“Unless someone like you cares a whole awful lot,
Nothing is going to get better. It’s not.” ― Dr. Seuss
In this post you will read about a common story experienced by many parents. That is, what it’s like to have a bright child that struggles in reading and in school with undetected vision problems and going through the miriad of obstacles and misdiagnosis before they find help. What’s more in a video you will meet a boy, Ben and his mother who describe his story; one that resonates because it impacts so many children. Take a look as Ben shows off some of his new-found skills!
The story begins…
For many Moms and Dads, having a bright child who struggles to read, often leads to frustration and upset for the entire family. It usually begins with blame heaped upon the child for not trying hard enough. Certainly the problem is simply a matter of working harder and having a better attitude, right?
When that doesn’t work the parents may blame one another for not being a good parent. Dad may accuse Mom of being too easy on the child and Mom may accuse Dad of being an overbearing disciplinarian. The child is caught in the middle of the emotional battles.
Then the blame usually shifts to the schools and the teacher. It must be because of poor teaching, but when it continues on to the next year with a different teacher then the question may shift again from “why is this happening?” to “what is wrong with my child?”
Mom’s often begin by looking for answers to these discrepancies in her child’s behavior. For example, her son seems to have trouble miscalling easy words, frequently losing his place, re-reading lines, confusing “b’s” for “d’s”, “p’s” for “q’s” and has poor comprehension; could it be that he has dyslexia? Or maybe, since he is having a tough time with his memory, math and spelling, could it be because of a specific learning disability?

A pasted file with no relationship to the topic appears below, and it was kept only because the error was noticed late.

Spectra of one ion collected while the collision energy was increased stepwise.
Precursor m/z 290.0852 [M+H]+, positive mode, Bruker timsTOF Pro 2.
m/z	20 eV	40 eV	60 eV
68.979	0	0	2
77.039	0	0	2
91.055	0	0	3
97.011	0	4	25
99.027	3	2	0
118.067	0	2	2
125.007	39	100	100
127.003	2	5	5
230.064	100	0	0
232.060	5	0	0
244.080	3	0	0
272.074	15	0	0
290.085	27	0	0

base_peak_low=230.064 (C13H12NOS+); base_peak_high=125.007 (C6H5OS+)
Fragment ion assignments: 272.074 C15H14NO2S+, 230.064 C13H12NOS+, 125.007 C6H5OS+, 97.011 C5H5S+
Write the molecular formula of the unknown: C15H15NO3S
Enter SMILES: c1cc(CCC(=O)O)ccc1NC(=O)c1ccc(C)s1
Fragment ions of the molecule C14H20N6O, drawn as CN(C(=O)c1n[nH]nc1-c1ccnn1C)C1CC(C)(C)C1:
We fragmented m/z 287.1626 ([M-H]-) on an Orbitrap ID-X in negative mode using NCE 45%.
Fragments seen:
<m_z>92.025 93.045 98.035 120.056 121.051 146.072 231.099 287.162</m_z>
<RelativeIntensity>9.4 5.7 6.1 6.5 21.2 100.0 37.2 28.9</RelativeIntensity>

Another clue…he always is relying on his finger to keep his place and his handwriting is very sloppy, writing uphill and downhill. Wait a minute, could it be that he has a vision problem? She takes him to the pediatrician asking more questions and looking for answers. The pediatrician performs a vision screening and declares that the child has 20/20 eye sight, therefore the conclusion is no vision problem.
Mom persists, “Doctor what else could be the problem? What about the headache he seems to get when he attempts homework which, by the way, homework is always such a battle and he just can’t concentrate!” The doctor concludes, “Well, since he passed the eye sight test and his vision is ok, it appears that he has ADD/ADHD.” Finally, there you have it…the parents have an explanation and a course of treatment. The next step is to put the child on psycho-stimulant medicine so that he can concentrate better. After all if he could just concentrate his problems would be solved…right!?
Not so fast! As many parents will attest, a child with these problems do not always go away simply by putting them on psycho-stimulants. There is a “red herring” in this story. That is, the assumption that this child has “normal vision” because he saw 20/20 in the vision screening. Could it really be that he has a vision problem even though he has 20/20 eye sight?
I invite you to take a look at this video and meet Ben and his Mom who tells his story…
Researchers have shown that a significant percentage of children who struggle in reading and learning have vision problems that interfere with performance in reading and classroom, but could still pass a distance eye sight test. This was explained in VisionHelp posts:
- OSU researchers find conclusive link between vision problems and children with IEPs.
- Good sight and bad vision…recognizing the difference and how to explain it to parents
- CI:The Private Eye Goes Public -Part 3…who’s looking out for the kids?
If you are a parent of a child who has struggled with a vision related reading or learning problem like Ben, I invite you to take a few minutes of your time to share your story in the comment section below. With more parents voices, the message will begin to be heard. After all, why should a child with treatable vision problems have to endure the obstacles that currently exists to find help? They shouldn’t and here is how you can help. Share this important message in any way you can!
In the words of Dr. Seuss, “Unless someone like you cares a whole awful lot, Nothing is going to get better. It’s not.”
Dan L. Fortenbacher, O.D., FCOVD